2023 Summary: Part 3

When I left off in part 2, I said I spent July circumnavigating the globe. Also, I mentioned that I had started studying Swahili.



My group of Quakers (Baltimore Yearly Meeting) is associated with both Friends General Conference (more liberal, no pastors) and Friends United Meeting (often more conservative, usually pastors). Every 3 years, FUM has their triennial. Ok, that’s obvious in the name. Anyway, the largest group of FUM Quakers is in Kenya, and it was their turn to host. I arrived a day early and met up with one of the other Baltimore folks for a visit to the Giraffe Centre.


Quaker event

FUM’s current head of North American operations, Karla Jay, is from Guatemala; we’ve known each other for years (online), and she already knew I could speak Spanish. So, as soon as I arrived at the university campus, she whisked me off with “come meet the Latinas!” Yulieed came from Ciudad Victoria in Mexico, and Kirenia is the pastor of Havana Friends Church in Cuba. Kirenia doesn’t speak English, so finding other Spanish-speakers for her to hang out with was a high priority for Karla. I split my time between the young adults group (I’m just barely young enough to still qualify), hanging out with Kirenia, and hanging out with a young Samburu pastor named Rosina Lapariyo.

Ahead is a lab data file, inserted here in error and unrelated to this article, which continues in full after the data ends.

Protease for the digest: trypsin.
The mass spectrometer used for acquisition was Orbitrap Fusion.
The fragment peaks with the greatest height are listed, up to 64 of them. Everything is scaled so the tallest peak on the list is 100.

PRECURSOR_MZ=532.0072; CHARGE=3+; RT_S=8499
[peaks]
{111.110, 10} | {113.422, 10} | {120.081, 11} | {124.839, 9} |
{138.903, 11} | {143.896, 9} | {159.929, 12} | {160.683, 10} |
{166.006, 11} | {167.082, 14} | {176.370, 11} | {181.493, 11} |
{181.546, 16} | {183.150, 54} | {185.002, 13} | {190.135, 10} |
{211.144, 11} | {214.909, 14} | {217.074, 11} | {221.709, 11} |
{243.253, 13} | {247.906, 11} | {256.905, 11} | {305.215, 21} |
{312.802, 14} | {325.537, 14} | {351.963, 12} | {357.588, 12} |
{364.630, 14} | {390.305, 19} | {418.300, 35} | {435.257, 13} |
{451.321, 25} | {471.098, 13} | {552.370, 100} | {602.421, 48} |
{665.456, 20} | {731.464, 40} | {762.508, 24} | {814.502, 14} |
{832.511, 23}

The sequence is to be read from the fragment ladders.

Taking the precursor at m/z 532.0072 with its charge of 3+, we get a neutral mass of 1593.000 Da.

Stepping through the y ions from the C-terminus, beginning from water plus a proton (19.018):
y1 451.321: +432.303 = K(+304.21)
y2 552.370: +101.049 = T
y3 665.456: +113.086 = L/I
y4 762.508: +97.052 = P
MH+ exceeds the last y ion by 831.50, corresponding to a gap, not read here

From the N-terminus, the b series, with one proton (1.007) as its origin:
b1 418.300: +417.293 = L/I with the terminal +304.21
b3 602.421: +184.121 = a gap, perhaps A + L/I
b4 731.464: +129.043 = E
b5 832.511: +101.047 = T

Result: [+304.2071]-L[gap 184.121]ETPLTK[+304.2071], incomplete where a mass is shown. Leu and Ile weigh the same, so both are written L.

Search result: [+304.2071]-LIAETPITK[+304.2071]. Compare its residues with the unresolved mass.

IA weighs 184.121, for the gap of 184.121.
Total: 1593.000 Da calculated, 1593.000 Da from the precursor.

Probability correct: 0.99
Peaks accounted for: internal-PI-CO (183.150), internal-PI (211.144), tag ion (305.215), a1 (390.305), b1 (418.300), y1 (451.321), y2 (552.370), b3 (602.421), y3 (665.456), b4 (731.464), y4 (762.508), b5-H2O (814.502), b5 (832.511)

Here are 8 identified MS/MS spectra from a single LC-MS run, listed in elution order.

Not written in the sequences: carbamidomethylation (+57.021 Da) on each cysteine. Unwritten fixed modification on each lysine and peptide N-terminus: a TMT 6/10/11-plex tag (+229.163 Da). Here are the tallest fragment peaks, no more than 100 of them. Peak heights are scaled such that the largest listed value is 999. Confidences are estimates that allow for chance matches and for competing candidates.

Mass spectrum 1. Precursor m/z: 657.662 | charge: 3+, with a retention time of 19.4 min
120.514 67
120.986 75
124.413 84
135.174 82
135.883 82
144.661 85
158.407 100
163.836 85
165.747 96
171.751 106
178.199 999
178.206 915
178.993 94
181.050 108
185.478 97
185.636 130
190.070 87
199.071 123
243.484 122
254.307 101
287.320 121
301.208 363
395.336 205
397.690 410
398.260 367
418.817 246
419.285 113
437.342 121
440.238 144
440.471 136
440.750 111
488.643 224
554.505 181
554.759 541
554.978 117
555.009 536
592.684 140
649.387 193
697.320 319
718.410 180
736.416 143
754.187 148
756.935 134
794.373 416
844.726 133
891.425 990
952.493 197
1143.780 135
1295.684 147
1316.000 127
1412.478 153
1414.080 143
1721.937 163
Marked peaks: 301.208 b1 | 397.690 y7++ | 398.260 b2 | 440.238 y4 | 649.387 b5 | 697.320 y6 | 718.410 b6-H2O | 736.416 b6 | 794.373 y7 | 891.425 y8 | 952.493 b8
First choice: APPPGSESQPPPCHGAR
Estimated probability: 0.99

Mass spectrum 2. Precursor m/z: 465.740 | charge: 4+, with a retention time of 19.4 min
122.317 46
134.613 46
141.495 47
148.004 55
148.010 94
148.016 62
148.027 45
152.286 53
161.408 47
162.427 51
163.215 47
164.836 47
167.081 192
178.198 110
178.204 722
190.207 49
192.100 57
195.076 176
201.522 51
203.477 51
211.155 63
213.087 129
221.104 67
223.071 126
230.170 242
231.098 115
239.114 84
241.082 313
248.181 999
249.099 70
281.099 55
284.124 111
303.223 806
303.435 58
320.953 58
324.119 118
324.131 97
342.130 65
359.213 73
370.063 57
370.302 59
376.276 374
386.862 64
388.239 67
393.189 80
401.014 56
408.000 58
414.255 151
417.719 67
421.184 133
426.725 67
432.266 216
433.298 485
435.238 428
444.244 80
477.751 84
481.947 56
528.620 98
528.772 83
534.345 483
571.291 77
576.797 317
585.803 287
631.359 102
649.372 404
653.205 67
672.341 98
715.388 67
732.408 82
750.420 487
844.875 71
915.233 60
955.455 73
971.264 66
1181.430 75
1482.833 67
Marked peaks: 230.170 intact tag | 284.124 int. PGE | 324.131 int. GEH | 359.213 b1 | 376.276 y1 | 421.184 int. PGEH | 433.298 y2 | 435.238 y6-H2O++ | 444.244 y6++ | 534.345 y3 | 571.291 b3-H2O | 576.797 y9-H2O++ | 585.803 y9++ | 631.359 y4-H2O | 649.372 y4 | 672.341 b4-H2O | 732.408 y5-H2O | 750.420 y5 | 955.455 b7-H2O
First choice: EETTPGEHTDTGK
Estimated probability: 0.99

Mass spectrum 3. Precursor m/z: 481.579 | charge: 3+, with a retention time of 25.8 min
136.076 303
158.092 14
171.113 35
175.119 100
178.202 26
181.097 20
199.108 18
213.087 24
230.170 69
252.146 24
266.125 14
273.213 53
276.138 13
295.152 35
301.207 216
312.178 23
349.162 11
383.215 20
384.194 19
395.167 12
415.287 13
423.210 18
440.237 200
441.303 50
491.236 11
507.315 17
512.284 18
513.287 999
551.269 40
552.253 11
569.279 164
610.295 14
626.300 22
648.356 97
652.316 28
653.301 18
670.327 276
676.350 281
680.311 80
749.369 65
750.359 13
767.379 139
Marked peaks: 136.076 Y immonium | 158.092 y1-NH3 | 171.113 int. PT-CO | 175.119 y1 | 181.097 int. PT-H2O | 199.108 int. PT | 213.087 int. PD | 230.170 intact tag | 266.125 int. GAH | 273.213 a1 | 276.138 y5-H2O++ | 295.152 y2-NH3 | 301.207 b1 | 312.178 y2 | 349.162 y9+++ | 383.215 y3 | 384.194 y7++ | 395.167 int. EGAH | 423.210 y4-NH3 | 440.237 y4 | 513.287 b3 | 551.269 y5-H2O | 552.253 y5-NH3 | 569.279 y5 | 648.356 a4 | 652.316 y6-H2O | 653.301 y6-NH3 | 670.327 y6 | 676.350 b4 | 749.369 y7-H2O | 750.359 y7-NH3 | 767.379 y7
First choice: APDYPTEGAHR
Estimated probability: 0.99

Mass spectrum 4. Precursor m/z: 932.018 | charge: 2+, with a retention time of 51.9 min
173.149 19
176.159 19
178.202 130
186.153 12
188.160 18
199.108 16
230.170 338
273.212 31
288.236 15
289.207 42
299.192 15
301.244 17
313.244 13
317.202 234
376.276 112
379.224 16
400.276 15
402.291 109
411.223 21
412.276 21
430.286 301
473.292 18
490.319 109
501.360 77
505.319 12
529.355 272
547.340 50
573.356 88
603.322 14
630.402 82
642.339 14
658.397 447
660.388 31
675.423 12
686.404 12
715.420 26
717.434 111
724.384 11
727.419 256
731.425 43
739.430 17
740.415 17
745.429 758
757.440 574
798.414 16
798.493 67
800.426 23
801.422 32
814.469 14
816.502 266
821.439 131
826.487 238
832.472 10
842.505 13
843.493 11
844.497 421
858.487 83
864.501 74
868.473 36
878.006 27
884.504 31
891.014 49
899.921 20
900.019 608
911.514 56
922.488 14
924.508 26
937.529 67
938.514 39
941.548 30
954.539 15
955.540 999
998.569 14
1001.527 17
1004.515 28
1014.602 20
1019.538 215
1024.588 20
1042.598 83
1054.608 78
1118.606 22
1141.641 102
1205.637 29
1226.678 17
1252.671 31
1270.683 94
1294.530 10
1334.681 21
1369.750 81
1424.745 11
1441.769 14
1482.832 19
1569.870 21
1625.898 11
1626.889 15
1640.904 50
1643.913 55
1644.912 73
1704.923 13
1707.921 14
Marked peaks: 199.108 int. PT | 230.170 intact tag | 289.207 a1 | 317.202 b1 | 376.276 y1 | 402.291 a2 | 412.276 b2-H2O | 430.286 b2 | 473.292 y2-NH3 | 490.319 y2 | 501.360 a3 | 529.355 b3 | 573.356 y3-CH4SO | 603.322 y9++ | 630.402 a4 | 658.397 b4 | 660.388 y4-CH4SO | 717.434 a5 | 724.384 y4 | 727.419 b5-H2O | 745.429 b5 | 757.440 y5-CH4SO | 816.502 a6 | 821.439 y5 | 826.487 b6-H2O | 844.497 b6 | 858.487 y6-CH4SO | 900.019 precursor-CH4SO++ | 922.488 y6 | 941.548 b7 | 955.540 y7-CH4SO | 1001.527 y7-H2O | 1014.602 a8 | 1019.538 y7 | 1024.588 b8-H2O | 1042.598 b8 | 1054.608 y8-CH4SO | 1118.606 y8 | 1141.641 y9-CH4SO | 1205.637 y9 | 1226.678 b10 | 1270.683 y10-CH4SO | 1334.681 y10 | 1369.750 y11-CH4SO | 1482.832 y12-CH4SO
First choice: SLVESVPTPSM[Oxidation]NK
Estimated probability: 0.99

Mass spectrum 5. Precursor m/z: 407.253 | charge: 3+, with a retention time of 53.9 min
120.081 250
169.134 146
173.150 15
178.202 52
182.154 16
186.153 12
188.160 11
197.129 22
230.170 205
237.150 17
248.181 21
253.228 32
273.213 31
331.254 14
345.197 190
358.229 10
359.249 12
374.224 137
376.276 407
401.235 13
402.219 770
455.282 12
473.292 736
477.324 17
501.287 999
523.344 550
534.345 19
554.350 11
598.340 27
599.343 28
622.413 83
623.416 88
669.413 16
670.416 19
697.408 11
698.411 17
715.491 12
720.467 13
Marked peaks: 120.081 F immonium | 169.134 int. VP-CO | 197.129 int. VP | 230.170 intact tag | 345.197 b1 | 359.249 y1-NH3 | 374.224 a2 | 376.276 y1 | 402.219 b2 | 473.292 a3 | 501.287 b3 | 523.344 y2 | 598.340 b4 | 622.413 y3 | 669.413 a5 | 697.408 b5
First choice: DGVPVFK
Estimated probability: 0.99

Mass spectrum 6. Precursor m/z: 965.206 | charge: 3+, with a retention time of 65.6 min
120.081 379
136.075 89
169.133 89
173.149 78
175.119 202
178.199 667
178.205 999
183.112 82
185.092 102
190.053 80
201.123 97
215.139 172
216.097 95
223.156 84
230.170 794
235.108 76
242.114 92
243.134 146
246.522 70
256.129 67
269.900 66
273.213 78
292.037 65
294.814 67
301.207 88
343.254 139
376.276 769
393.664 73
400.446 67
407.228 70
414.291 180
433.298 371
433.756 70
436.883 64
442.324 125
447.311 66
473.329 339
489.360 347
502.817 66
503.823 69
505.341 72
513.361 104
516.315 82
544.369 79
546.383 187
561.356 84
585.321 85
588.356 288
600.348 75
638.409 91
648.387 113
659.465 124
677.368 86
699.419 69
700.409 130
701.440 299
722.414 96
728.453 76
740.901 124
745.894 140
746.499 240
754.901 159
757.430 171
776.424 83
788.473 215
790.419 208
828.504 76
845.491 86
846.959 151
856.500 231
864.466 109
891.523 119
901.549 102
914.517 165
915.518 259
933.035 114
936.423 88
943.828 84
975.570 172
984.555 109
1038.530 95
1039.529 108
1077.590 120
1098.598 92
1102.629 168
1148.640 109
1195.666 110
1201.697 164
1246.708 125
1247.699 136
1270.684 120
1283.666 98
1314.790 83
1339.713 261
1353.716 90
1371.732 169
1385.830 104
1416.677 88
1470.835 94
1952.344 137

(Me and Rosina)

I heard a lot of feminist talk from young Kenyan women. I heard about bad ex-husbands, and I heard about refusal to marry as long as the expectations for a marriage remain what they are. I also heard some prayers that sounded like disapproval of single women.

Of course, all of us from the US were instructed to not make a big thing about our disagreements over LGBTQ acceptance in our respective countries. Of course, there are LGBTQ people in African countries, too. And of course, we found each other. When one of the speakers didn’t show up, the head of Uganda Yearly Meeting was asked to take his place. He brought a slide deck with photos of the violence against LGBTQ people in Uganda and a call to action to recognize the humanity of those victims of violence and do what the church is supposed to do: feed people who are hungry, house people who are homeless, and heal people who are sick. Amen.